For the past few years, 2000AD have held a talent competition at Thought Bubble, with the winner getting the opportunity to illustrate a story for publication in the prog itself. Last year saw Will Morris take the victory, as part of his sweep of 2012/2013 which saw him ultimately win the British Comic Award for Best Emerging Talent.
This year, Tom Foster rose up after coming second for two years in a row, and finally claimed the blessed crown of Tharg for himself. As a result, next year his work will be appearing in 2000AD. To celebrate the victory – and to talk about his three year battle for glory – I spoke to Tom about his art, his progression, and his advice for anybody else looking to make their first moves into the industry.
Steve: What made you decide to enter the competition? Have you always been a fan of 2000AD?
Tom: First time around, I just entered to bring myself to their attention and to see how I fared against other aspiring comics artists. Obviously, when you’re scouting for work, you’re in competition with a lot of people, but you can only really assess how you’re doing based on whether or not you get hired. This way, I could get a real sense of how realistic my ambitions were. Coming second was very encouraging.
Then, the following year – when they introduced the top prize of a paid, published strip in 2000AD – I was determined to go for it again. Guaranteed high-profile work is virtually unheard of in comics, so that prize seemed the most obvious way to break in. I’m surprised more people don’t enter every year!
As for my credibility as a fan, I’ve always enjoyed 2000AD, but I’d probably get my arse kicked in a trivia quiz. I’m a bit of a fair-weather fan, I’m afraid.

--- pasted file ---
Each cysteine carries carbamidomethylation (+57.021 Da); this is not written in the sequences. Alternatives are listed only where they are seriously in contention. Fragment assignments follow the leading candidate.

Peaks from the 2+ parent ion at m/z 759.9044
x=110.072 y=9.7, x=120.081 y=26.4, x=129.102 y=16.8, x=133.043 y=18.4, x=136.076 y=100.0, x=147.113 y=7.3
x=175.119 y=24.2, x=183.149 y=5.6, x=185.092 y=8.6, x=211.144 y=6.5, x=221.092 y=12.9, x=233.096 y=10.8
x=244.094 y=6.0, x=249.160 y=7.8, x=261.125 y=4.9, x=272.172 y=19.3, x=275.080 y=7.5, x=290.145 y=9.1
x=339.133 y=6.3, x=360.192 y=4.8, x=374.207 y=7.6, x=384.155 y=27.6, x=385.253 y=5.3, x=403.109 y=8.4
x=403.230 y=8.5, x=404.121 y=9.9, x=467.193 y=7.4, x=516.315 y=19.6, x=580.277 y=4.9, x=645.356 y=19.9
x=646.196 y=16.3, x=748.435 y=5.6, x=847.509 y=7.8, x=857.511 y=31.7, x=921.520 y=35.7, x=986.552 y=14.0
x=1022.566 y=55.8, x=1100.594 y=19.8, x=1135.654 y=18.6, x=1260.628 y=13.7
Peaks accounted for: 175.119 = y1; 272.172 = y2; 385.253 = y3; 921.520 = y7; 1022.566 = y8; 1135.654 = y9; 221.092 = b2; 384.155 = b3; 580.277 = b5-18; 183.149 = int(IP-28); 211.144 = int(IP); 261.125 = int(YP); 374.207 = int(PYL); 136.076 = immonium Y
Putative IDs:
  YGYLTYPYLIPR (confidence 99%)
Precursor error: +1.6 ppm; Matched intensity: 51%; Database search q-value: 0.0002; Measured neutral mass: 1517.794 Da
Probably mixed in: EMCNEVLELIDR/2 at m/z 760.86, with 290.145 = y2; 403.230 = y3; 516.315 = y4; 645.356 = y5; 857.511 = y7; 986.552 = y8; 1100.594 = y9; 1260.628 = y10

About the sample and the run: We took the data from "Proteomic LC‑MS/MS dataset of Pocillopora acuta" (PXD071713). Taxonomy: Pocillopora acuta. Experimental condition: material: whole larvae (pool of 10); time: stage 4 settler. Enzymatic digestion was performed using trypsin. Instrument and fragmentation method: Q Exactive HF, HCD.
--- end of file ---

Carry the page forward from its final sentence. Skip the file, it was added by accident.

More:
Steve: You’ve been taking part in this contest for the last three years – how do you feel your art has improved or changed over that time?
Tom: I think a lot of it, aptly enough, was to do with judgement – the decisions I made before I even put pencil to paper. Issues of composition and page layout plagued a lot of my stuff up until just recently, and still do a bit. I searched through as many instructional books as possible and asked artists at all the big conventions to try and find out what I was doing wrong. Piece by piece, I started to remedy a lot of the mistakes. Plus, learning to build my backgrounds in 3-D made a huge difference.
Steve: Who are your artistic influences? Your art reminds me a little of Brian Bolland…?
Tom: Wow, cheers. Yeah, he’s a big influence, probably the biggest in terms of style. Mark Bagley was my first big influence though. His 90s Spider-Man stuff is what made me decide to pursue this as a career. What he did with anatomy and action just amazed me. There’s a bunch of others who’ve had a major impact too. A few too many to name them all, but Chris Weston, Lee Weeks, Mike Deodato Jr., Michael Lark, David Finch and Kevin Nowlan all made me realise that I really needed to up my game.